Everything is about Reframing

December 19, 2017

Too often, we are solving the wrong problem. Not because we don’t understand the problem itself, but because we don’t understand “why” there is a problem.

John found his relationship frustrating and thought his girlfriend was not listening, nor trying to understand why John was frustrated. He wasn’t able to perform well at work and believed his relationship was the reason. Molly, John’s girlfriend, wanted to learn to play guitar, but after weeks of practice, she was still unable to play one simple song without the impulse to break the guitar in half. She was blaming on John because he wasn’t willing to teach her the basics.

Does the story of John and Molly sound similar to you? Maybe not about relationship and guitar, but workplace and developing new skills, or parents and their children. While what they didn’t understand was the root cause. Applying some framing and reframing techniques, we can take a more in-depth look at John and Molly’s stories.

Frame the problem

John wasn’t happy. He was frustrated. He felt the world is against to him: Molly was grumpy, his neighbor complained the noise his dog was making every time when Molly plays guitar, his best friend just got married and suddenly he has no one to talk to, his boss was never satisfied with his work…

There are too many things that John is worried about. But the biggest one that is bothering John is about Molly. Let’s help John frame his problem into a clear statement:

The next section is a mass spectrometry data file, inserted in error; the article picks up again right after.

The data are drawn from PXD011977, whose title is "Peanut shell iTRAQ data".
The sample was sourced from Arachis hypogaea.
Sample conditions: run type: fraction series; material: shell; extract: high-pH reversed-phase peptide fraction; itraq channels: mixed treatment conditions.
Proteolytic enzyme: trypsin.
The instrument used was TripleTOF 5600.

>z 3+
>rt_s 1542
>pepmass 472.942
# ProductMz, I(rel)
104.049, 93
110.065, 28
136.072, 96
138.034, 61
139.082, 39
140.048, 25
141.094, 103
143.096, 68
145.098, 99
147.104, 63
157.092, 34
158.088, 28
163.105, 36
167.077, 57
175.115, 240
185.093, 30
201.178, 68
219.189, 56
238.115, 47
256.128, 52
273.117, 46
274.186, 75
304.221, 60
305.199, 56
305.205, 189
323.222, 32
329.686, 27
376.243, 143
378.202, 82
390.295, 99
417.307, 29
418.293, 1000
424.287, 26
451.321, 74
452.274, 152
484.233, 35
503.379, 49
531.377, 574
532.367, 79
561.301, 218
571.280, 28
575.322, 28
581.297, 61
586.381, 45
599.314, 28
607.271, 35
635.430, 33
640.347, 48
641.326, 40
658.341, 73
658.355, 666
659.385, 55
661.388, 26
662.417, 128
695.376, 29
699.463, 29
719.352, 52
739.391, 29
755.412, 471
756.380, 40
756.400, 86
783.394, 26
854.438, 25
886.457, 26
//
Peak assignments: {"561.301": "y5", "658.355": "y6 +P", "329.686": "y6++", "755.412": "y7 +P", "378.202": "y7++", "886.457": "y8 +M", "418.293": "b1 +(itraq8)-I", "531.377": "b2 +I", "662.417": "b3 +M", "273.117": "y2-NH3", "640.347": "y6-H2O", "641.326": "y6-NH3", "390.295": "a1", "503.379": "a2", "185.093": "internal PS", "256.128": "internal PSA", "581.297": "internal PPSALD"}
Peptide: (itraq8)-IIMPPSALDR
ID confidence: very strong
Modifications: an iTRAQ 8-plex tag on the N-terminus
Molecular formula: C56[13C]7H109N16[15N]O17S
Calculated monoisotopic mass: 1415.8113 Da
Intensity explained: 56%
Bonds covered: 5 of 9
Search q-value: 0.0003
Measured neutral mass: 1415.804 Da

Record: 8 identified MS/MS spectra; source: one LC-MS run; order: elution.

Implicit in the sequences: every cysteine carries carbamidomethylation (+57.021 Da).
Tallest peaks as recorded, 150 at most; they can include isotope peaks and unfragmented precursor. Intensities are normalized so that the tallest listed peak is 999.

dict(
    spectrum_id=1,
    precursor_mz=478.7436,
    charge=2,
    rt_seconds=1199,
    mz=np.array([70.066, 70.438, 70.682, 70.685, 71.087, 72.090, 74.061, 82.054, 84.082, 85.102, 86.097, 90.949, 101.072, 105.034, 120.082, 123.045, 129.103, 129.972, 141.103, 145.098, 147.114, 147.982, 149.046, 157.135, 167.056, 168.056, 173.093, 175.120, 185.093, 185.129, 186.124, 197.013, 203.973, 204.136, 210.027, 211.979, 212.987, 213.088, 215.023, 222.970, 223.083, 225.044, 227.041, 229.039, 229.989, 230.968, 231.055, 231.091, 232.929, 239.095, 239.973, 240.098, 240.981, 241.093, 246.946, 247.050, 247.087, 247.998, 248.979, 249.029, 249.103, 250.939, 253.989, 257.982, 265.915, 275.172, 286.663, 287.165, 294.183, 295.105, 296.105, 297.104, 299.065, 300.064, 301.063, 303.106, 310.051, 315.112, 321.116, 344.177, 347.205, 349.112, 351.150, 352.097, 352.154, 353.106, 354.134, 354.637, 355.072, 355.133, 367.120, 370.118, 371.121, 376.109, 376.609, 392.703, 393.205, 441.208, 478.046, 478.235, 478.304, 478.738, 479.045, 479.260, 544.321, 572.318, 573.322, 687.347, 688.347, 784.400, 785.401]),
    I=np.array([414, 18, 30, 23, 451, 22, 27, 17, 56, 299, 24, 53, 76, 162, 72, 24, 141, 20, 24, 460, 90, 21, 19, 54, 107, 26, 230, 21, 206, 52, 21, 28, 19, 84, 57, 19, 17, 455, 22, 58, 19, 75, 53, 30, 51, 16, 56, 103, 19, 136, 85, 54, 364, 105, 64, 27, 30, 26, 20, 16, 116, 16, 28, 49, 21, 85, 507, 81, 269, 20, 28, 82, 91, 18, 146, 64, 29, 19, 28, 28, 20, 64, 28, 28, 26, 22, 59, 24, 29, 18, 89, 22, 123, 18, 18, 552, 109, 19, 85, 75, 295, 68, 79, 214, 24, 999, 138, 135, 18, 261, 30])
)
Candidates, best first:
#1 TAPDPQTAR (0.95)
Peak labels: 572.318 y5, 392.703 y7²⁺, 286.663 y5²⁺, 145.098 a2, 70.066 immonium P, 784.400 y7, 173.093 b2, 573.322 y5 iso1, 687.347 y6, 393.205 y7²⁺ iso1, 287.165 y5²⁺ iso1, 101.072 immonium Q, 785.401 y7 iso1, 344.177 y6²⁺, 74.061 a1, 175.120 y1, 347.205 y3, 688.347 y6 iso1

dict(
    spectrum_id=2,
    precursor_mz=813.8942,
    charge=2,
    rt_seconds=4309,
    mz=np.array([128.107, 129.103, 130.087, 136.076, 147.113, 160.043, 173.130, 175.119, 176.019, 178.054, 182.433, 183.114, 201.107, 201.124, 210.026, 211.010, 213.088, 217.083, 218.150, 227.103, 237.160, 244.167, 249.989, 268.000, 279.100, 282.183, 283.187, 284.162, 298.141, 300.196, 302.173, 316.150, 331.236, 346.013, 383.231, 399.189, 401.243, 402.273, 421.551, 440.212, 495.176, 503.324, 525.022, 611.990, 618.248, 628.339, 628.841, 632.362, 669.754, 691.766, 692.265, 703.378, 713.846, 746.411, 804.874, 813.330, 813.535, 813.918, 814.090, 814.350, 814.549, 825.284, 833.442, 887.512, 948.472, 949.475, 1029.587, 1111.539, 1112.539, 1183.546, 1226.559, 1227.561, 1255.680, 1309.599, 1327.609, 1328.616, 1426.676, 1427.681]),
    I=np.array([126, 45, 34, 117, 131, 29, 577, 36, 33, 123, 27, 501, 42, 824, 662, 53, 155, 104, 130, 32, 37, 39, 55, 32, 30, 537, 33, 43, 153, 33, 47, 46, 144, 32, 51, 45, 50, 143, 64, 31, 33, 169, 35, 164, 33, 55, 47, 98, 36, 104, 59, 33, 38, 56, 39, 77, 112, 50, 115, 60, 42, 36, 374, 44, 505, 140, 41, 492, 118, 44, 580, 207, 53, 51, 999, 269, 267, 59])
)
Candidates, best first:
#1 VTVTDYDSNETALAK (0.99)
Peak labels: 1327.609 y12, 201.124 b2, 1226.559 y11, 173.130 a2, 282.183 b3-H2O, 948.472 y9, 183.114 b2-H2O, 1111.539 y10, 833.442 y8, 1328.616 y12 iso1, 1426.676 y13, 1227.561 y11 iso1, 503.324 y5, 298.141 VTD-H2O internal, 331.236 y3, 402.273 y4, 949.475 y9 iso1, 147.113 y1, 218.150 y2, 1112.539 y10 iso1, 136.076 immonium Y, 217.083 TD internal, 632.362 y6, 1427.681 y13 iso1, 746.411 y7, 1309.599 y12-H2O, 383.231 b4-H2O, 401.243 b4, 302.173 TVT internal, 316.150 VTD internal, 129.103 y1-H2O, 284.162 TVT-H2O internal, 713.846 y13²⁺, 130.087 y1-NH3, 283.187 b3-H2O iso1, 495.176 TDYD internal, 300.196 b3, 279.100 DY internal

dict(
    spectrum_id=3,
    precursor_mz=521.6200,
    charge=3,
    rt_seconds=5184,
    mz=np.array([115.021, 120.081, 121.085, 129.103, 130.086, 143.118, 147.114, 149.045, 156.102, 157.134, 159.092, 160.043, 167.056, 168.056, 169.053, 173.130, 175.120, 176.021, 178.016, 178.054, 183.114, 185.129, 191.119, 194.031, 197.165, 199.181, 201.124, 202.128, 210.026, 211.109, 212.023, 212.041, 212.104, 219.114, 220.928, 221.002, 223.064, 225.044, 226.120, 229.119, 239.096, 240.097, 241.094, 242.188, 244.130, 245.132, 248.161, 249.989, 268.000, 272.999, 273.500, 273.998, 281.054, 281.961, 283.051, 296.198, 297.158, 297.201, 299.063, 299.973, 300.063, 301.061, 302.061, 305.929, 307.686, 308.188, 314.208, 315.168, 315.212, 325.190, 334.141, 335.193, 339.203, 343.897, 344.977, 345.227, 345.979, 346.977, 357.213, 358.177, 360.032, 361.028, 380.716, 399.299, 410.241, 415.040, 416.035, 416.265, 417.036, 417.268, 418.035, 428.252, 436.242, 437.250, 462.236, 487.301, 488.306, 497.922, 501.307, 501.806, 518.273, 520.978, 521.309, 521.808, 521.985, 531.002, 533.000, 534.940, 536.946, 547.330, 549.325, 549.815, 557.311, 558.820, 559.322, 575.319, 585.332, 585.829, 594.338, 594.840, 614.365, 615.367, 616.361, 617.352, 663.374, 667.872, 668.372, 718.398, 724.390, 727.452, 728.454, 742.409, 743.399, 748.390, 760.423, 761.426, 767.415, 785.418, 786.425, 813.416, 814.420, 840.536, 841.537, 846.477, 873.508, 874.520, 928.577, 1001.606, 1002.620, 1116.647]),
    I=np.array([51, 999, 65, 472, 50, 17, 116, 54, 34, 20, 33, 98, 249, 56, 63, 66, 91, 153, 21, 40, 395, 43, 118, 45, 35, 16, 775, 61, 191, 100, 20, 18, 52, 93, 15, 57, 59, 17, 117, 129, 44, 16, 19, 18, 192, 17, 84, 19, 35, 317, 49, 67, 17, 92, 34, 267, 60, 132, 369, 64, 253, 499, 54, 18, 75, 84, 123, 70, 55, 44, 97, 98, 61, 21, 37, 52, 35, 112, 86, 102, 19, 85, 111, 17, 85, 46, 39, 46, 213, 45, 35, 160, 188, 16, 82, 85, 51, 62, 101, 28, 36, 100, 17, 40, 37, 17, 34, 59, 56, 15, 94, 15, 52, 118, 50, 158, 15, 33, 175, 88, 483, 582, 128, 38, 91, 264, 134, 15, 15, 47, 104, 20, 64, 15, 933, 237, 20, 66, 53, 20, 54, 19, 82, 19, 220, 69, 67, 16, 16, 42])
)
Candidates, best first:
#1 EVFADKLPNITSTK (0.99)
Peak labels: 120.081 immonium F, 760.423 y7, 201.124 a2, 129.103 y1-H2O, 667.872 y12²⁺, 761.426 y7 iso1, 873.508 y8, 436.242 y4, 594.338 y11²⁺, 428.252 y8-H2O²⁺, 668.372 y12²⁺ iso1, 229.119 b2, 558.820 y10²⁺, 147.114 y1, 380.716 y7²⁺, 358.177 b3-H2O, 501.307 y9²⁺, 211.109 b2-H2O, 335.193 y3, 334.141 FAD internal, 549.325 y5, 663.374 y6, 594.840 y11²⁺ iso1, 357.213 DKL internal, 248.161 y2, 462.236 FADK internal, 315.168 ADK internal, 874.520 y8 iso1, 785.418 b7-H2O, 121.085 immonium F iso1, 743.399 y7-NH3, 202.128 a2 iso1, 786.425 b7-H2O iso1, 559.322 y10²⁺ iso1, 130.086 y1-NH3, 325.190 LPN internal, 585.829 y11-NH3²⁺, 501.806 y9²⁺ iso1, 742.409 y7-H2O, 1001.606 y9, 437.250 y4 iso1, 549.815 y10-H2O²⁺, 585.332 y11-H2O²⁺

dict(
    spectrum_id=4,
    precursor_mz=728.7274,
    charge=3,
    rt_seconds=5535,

“John is frustrated because Molly was not listening to his needs.”

Ask 5 Whys

Why is John frustrated? Because he believes Molly was not listening to his needs.

Why was Molly not listening? Because John wasn’t willing to teach Molly how to play guitar.

Why was John unwilling to teach? Because he needs to put extra efforts to keep up his work.

Why does John need to put extra efforts? Because he wasn’t a data person but was assigned to analyze his company’s e-commerce site traffic.

Why does his company ask him to analyze site traffic? Because his company realized the declining customer purchases over the last quarter.

We can keep asking more Whys or stop at any time, but usually after 5 Whys, we can see different insights about a “problem” that John was trying to solve. If we were only focusing on the first layer of a problem, we might easily assume that if Molly can spend time and listen to John, things will magically become perfect. Unfortunately, it’s not that easy. When we asked the third Why, it reveals that John had other things that are causing the situation — and things that he can control.


What we need to do as the next step is to reframe the problem. We can see that John’s work was taking his personal time and hurting his relationship while he was not aware of it. Therefore, we can reframe John’s problem to:

“John has to spend a lot of his personal time at work and thus wasn’t able to keep up his relationship with Molly.”

We can further reframe the problem into a challenge statement:

“How might John work more efficiently so that he can spend time with Molly?”

And even further…

“How might John redesign his job to balance work and life?”

There are always easy ways to solve a problem, but not necessarily the right way to reach the optimal destination. In consulting, the most important skill is asking the right question to solve the right problem. Too often, people overlooked the importance of exploring the Whys and urged to provide answers, worrying that any delay would become a proof of inexperience.

No matter at work or in personal life, remember to ask 5 Whys and reframe the problem until you find the a-ah moment.